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Kolby KickingWoman 

The biggest show in Indian Country rodeo will be on display this week in Sin City.

More than 350 contestants representing 70-plus tribes from the United States and Canada are in Las Vegas this week for the latest iteration of the Indian National Finals Rodeo. They will be competing for more than $1 million in cash and prizes.

It’s the culmination of a season that features tour and qualifying rodeos over the course of the year. In years past, the INFR organization, based out of Browning, Montana, had contestants qualify through 12 different regions but changed the qualification format due to covid.

Donna Hoyt, Blackfeet, is the general manager for the INFR and says they will stick with the current format before reevaluating the system before the 2024 season.

She’s looking forward to this week’s event and enjoys seeing the contestants come together to put on a show and crown a champion.

“They've all worked very hard,” Hoyt said. “I believe that our members and contestants are one of the hardest working athletes around and get little recognition.”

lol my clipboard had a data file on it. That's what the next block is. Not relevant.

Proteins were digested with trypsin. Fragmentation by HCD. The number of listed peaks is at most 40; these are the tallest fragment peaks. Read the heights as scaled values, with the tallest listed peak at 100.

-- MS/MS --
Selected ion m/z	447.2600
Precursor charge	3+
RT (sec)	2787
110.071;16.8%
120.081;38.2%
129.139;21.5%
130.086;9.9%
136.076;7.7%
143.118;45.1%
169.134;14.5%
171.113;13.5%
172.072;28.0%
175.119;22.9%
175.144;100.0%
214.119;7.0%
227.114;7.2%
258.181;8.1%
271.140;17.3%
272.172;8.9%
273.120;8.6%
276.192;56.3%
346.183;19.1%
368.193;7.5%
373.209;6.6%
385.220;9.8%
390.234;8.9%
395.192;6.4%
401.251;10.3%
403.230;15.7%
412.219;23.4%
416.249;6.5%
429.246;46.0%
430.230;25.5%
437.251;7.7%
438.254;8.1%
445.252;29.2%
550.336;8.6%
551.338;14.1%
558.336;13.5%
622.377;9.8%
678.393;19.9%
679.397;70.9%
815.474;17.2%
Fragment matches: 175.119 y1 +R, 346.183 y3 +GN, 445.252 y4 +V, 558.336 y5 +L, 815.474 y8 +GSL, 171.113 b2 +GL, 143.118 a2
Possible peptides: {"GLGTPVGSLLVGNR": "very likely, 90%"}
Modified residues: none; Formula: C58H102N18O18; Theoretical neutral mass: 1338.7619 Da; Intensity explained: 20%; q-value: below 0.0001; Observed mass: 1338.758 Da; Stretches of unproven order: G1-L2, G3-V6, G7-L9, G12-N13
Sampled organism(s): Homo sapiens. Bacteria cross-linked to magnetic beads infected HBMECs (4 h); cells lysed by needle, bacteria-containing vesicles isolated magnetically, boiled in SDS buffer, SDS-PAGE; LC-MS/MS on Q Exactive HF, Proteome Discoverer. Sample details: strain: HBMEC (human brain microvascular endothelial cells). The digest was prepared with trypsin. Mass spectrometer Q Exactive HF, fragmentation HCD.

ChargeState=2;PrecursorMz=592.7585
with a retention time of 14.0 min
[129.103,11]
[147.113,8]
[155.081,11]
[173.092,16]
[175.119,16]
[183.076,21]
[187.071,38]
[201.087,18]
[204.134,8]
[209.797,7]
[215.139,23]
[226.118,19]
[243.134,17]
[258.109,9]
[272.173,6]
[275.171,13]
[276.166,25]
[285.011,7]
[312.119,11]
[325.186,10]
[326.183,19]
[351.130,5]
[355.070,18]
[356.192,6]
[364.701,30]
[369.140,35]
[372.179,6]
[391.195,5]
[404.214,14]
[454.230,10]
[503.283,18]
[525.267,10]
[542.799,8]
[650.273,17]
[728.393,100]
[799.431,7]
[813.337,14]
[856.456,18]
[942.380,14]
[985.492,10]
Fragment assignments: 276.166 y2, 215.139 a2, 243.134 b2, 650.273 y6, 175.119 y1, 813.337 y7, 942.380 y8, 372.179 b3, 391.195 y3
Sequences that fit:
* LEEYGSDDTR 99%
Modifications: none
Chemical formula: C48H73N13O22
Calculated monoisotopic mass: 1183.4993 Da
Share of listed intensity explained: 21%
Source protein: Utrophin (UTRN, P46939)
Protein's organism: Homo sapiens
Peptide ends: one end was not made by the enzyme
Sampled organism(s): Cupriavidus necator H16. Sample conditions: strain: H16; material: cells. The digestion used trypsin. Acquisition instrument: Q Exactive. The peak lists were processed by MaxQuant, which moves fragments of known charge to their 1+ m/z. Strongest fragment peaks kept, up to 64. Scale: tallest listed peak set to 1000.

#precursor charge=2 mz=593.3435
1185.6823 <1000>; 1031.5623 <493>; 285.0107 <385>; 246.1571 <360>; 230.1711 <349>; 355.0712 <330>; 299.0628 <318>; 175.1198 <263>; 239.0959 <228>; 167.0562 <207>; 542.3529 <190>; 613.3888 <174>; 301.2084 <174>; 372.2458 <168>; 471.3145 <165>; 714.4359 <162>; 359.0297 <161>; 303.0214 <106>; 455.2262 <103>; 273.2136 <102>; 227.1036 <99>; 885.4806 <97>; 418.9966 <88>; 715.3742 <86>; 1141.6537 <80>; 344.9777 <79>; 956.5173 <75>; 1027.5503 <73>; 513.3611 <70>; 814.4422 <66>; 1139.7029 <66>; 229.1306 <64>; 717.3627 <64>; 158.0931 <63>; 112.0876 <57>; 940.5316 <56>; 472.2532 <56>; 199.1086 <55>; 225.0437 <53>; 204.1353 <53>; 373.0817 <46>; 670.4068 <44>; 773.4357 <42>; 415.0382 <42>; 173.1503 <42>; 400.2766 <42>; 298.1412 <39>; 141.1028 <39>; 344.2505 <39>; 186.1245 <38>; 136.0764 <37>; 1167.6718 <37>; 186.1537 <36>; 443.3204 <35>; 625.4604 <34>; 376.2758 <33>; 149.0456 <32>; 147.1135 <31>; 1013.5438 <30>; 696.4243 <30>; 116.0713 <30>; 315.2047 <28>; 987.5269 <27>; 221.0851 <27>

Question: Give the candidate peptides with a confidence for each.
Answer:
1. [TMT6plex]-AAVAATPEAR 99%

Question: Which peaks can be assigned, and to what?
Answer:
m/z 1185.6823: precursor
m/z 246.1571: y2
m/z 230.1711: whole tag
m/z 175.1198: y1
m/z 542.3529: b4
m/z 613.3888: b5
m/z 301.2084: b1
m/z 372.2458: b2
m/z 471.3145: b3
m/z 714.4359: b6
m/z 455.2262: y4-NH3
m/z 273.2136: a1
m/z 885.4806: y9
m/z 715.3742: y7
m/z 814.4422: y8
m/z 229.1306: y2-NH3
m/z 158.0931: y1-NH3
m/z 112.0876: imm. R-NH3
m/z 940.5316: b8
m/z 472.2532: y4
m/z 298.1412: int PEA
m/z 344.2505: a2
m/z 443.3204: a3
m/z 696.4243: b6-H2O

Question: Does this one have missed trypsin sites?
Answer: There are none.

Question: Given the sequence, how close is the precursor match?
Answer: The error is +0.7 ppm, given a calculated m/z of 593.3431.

Hosted at the South Point Equestrian Center, Hoyt expects capacity crowds to fill the 4,600 seat arena.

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“For the last couple of years, you know we sold out the last championship rounds and I'm sure we will do it again because Southpoint has been sold out of rooms now for about three weeks,” she said.

Starting Tuesday, each day consists of two performances, starting at 12:30 p.m. and 6:30 p.m. local time, respectively. There is a buckle ceremony to cap each day, awarding the day's winners and finishes with the championship rounds Saturday.

Rodeo has long been a staple in Indian Country. One of the reasons Hoyt sees it being so big in Native communities is that rodeos are family oriented events.

“We have seniors, juniors, we have grandfathers and we have dads and kids and grandkids that can all go together,” she said. “It’s successful because it's a family sport and everybody can do it together and spend time together as well.”

Although she added one of the few downfalls of trying to break into the rodeo scene is that it can be expensive, with many riders paying their own way. Barrel racing horses, for instance, often sell for north of $25,000.

For those interested in watching over the course of the week, all performances will be streamed on Pluto TV, a free streaming service.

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